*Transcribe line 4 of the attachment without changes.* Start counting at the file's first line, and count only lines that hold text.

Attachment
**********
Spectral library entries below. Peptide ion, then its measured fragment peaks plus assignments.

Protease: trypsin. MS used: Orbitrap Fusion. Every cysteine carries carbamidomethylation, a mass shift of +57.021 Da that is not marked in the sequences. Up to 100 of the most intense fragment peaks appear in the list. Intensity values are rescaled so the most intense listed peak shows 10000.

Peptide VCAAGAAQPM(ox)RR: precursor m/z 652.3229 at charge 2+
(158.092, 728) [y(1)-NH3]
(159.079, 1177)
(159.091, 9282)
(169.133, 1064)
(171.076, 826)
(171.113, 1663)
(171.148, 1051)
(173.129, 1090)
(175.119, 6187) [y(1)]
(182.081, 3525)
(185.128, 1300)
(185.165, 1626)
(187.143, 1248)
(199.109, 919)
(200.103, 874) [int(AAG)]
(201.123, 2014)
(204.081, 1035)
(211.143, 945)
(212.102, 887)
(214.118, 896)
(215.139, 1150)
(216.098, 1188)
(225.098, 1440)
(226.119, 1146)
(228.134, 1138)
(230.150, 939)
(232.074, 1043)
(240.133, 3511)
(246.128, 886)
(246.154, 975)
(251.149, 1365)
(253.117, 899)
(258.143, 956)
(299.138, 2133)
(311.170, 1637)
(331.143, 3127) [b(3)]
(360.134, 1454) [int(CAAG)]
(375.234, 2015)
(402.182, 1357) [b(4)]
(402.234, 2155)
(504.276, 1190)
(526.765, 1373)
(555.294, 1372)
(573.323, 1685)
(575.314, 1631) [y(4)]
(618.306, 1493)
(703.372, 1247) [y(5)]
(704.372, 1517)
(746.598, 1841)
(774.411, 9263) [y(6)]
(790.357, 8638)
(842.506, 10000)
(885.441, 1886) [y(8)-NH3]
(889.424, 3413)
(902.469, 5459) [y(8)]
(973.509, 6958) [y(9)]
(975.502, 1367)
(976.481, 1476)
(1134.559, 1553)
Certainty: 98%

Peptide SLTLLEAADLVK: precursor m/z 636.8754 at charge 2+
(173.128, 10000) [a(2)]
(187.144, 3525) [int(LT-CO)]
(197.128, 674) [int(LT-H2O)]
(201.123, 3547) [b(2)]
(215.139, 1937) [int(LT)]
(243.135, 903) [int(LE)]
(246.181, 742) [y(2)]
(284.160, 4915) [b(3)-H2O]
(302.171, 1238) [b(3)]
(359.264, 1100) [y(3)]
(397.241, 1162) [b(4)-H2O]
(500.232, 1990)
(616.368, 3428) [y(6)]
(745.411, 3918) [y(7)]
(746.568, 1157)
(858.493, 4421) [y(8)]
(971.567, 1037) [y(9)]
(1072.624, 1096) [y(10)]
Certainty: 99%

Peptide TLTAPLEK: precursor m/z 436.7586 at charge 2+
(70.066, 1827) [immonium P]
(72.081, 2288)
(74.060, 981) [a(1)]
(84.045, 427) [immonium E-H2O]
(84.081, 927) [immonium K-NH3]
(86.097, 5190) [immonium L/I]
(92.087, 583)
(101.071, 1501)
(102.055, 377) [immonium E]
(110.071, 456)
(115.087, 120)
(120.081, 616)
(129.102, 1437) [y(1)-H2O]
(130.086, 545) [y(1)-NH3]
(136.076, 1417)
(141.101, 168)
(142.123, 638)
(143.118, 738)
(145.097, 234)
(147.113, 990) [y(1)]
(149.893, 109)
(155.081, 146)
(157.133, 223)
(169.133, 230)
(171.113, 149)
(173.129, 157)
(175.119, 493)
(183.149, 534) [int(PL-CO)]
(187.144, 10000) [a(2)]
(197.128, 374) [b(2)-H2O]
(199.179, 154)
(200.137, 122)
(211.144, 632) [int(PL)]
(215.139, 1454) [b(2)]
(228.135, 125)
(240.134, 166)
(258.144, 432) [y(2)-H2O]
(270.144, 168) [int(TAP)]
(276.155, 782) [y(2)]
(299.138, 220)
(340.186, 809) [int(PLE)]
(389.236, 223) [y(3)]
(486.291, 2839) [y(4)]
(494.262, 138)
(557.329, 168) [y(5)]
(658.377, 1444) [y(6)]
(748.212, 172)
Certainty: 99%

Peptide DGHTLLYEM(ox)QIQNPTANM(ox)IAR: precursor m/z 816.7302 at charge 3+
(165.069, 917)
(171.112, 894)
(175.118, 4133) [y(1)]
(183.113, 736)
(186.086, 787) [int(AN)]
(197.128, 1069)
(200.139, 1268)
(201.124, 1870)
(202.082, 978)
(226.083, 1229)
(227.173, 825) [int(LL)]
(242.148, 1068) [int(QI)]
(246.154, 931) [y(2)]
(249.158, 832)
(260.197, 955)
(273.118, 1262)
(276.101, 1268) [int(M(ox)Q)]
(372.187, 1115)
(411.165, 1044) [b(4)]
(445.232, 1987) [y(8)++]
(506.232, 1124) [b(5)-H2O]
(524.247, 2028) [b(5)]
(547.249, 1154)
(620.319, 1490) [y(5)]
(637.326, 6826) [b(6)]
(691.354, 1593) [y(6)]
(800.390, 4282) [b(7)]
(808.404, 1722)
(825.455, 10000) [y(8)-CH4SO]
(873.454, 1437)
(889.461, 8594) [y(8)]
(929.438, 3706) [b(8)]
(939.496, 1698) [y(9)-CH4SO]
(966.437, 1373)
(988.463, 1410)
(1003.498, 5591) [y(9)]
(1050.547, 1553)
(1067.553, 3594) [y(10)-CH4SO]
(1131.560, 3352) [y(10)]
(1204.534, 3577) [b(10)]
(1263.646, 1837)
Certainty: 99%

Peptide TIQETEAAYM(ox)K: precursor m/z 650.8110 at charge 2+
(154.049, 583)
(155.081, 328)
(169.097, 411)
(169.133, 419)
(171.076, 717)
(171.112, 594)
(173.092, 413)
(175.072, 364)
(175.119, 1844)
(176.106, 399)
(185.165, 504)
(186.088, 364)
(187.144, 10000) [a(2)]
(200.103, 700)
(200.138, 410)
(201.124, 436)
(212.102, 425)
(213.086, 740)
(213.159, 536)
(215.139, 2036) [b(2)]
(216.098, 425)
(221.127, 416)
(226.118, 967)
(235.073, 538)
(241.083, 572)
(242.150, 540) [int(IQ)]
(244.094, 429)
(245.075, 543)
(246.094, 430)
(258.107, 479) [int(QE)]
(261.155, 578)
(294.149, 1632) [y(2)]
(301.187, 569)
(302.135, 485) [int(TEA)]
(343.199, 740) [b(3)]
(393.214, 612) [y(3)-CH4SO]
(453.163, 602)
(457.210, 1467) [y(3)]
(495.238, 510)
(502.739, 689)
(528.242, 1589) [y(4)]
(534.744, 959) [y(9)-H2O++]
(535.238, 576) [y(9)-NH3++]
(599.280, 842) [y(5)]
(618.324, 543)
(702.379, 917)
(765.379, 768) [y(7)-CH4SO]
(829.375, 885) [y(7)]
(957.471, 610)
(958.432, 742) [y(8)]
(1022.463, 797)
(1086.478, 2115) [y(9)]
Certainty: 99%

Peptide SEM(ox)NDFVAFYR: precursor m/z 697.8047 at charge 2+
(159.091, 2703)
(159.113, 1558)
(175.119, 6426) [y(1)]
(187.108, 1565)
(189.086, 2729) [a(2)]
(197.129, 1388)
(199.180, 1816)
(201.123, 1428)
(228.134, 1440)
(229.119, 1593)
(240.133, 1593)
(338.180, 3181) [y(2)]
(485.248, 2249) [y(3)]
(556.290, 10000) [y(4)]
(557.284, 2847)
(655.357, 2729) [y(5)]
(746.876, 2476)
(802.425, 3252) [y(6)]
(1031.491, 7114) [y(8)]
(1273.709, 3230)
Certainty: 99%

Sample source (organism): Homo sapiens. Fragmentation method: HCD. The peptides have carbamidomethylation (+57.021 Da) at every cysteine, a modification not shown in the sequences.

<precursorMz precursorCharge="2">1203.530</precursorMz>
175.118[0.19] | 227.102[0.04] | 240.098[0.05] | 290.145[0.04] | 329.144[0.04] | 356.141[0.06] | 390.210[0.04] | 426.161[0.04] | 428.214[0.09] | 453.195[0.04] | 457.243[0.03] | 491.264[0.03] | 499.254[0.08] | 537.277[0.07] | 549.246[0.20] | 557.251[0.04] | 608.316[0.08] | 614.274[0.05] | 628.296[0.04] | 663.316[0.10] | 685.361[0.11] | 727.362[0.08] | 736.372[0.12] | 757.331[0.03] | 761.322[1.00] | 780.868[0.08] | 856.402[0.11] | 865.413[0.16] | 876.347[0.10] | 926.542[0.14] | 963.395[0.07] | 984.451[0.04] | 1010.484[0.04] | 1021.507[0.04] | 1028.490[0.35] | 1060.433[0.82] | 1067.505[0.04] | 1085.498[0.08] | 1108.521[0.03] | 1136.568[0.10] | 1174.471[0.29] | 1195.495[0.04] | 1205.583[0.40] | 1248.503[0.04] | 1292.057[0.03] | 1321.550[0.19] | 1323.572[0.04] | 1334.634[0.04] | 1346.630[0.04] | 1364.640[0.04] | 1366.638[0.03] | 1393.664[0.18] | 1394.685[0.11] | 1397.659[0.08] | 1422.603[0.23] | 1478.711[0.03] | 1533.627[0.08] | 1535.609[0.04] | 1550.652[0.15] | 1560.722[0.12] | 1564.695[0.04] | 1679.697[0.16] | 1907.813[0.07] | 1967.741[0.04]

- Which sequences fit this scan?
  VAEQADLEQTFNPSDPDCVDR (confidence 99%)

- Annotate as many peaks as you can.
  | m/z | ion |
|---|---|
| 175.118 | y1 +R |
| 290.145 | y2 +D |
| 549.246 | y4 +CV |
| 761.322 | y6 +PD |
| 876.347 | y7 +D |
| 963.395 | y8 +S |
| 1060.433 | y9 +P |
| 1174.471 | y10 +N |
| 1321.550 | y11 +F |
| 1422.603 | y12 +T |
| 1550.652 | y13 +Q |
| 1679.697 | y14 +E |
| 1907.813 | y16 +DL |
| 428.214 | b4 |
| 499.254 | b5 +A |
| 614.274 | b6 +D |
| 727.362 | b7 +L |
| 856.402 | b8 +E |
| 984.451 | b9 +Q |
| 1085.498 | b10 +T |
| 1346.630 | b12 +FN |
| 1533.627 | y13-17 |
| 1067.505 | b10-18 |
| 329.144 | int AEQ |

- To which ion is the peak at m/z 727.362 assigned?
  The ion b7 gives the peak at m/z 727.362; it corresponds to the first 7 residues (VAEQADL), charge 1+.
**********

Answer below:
(158.092, 728) [y(1)-NH3]